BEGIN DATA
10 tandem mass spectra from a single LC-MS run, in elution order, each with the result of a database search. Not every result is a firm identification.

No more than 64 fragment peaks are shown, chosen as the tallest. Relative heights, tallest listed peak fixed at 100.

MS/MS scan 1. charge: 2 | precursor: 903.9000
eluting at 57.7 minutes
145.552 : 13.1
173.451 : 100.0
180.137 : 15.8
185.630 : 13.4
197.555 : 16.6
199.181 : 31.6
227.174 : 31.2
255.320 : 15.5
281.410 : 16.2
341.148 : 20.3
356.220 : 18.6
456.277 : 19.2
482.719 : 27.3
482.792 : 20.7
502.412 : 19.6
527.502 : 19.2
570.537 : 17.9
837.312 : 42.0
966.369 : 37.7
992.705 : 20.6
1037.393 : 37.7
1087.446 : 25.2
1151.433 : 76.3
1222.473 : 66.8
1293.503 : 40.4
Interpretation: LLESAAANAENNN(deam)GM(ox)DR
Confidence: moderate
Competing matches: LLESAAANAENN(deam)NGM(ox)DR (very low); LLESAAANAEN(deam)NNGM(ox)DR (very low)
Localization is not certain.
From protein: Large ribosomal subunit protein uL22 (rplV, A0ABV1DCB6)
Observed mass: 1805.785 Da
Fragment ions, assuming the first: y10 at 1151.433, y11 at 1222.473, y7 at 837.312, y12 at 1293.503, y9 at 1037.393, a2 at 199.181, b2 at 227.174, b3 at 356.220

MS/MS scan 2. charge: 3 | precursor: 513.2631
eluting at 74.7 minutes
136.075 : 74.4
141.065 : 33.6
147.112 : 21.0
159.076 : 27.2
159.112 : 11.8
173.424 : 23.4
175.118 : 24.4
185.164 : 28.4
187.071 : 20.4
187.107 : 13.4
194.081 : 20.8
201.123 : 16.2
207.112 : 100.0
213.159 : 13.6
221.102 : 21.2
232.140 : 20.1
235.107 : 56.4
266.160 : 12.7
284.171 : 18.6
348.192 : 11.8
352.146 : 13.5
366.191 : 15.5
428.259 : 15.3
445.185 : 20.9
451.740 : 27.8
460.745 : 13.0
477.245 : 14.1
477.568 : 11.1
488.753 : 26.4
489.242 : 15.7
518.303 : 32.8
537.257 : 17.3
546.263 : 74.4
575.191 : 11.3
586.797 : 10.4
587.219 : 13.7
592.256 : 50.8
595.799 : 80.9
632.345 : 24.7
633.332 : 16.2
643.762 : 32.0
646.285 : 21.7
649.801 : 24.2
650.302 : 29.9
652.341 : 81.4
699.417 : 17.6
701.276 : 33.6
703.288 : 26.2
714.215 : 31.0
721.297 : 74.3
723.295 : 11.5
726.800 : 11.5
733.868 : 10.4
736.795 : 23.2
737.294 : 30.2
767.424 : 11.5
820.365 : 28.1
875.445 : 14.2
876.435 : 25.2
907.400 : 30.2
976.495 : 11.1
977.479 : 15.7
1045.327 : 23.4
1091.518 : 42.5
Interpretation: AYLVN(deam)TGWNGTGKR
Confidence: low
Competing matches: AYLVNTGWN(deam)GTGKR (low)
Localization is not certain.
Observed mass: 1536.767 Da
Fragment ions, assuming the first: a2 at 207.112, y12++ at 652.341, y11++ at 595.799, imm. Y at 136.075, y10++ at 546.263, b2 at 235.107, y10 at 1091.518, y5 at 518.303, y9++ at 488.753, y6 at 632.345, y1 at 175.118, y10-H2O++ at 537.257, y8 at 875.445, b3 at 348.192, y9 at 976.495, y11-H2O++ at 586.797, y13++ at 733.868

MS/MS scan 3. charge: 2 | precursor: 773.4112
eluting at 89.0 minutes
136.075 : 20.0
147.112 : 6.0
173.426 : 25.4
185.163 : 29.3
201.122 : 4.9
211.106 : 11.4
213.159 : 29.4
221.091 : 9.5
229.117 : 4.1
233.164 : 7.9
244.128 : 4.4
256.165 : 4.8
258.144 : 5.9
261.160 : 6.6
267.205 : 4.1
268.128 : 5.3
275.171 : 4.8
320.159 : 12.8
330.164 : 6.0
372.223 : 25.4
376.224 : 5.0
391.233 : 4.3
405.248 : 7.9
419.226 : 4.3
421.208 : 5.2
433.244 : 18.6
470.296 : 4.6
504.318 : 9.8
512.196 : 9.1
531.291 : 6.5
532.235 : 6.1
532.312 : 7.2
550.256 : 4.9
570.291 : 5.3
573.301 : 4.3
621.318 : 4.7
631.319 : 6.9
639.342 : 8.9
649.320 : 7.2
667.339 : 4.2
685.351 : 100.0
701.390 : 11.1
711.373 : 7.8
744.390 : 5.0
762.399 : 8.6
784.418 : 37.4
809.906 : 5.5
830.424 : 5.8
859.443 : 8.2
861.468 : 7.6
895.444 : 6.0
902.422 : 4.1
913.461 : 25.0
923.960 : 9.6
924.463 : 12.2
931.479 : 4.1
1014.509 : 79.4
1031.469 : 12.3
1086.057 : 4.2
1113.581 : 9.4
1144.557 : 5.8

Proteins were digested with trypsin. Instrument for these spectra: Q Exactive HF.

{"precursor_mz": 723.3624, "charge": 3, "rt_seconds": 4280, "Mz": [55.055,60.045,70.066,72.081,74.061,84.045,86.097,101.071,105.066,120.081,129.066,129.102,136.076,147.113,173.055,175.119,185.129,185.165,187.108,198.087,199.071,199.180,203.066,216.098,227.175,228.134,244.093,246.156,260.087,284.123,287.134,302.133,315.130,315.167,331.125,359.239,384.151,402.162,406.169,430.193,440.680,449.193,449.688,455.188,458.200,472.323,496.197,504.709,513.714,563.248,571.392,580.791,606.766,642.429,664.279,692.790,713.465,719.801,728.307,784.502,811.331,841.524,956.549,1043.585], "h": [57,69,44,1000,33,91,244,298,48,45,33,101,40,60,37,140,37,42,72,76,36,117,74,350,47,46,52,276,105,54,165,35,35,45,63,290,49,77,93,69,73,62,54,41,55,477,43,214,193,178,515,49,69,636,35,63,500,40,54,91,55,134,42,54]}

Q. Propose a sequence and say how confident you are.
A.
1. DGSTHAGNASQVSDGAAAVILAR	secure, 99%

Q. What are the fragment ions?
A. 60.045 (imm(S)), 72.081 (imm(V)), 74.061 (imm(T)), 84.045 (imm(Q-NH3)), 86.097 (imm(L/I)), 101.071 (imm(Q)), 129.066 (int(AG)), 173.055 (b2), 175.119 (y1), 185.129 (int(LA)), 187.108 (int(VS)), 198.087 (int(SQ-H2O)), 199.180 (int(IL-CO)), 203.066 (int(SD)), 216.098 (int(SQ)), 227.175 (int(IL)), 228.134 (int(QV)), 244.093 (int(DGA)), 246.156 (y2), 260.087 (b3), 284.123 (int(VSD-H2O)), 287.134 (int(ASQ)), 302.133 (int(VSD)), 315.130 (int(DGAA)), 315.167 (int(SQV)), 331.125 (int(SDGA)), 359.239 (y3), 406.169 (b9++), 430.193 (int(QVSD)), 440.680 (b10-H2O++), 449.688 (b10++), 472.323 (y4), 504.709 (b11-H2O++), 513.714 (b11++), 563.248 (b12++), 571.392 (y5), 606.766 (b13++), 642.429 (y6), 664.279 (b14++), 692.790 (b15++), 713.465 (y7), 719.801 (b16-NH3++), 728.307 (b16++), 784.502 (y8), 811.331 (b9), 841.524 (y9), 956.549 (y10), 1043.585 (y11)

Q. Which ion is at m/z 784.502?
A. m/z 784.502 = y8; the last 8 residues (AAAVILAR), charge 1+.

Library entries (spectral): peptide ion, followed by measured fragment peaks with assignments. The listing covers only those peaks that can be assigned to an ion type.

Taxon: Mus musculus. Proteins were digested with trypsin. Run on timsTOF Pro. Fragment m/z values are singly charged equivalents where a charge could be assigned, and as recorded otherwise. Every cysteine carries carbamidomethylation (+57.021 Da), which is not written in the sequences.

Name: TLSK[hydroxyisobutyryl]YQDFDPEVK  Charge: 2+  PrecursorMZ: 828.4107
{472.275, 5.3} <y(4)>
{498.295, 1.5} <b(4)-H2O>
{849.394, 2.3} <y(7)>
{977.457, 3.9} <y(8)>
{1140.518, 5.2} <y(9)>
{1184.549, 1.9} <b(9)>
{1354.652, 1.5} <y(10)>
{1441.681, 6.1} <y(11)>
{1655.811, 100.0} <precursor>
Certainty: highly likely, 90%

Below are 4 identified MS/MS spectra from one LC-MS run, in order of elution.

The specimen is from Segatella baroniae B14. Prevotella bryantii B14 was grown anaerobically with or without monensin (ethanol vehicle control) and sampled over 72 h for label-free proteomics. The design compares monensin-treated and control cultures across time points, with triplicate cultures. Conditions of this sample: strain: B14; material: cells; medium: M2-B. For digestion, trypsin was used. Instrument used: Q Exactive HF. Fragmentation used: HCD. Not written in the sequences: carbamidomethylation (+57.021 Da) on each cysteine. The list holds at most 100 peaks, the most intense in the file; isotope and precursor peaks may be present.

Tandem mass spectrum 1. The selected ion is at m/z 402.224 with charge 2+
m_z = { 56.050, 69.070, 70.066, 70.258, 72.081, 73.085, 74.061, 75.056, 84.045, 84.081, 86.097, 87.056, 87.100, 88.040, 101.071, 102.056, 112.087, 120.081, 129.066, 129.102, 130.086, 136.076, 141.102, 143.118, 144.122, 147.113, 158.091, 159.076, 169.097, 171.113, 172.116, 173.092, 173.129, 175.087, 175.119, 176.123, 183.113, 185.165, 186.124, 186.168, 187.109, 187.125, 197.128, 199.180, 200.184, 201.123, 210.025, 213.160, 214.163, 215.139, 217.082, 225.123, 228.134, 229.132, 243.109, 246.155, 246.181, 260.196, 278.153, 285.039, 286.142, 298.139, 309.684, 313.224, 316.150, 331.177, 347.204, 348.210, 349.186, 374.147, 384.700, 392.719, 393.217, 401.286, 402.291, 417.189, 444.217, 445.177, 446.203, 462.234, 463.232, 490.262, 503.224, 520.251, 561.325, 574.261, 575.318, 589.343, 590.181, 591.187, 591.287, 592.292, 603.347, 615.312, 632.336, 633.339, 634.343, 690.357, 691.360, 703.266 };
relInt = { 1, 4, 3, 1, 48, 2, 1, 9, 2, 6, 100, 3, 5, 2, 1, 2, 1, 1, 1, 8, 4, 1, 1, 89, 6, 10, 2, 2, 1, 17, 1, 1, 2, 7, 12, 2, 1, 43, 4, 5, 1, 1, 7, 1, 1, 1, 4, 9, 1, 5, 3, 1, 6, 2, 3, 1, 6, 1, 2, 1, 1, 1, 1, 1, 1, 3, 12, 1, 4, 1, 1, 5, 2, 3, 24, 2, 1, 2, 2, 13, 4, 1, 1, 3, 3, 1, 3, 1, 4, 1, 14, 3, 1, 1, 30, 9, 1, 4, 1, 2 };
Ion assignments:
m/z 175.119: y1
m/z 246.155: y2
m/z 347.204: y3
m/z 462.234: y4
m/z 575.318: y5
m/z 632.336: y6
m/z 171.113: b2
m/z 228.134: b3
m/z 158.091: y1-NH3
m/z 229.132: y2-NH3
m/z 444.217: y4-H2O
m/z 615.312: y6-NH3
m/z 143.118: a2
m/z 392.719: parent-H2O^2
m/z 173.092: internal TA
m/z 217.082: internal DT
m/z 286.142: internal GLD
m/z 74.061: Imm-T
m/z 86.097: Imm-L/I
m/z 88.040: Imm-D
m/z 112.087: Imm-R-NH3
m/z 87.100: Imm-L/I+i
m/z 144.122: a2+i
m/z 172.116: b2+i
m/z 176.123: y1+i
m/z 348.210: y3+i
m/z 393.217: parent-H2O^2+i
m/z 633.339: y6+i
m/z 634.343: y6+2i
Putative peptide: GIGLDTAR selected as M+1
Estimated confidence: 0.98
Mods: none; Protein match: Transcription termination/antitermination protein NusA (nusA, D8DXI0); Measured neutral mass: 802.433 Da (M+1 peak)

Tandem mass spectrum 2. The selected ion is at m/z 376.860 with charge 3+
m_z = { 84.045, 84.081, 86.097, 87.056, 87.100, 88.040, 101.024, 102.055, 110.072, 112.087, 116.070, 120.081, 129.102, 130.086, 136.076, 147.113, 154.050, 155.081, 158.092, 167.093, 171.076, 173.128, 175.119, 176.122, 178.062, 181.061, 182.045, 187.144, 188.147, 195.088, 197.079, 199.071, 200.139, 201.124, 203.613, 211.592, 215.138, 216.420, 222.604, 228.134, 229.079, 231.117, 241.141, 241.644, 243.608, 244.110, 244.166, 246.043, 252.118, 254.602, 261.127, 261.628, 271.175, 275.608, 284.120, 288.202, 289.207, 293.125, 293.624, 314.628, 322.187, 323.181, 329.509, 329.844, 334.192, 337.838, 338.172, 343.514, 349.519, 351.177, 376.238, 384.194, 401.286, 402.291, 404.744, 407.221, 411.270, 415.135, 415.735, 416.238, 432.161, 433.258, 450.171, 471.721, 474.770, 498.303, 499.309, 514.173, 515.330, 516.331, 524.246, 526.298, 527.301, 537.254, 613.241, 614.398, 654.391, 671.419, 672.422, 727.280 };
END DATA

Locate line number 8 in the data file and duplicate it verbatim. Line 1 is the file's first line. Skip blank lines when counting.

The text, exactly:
185.630 : 13.4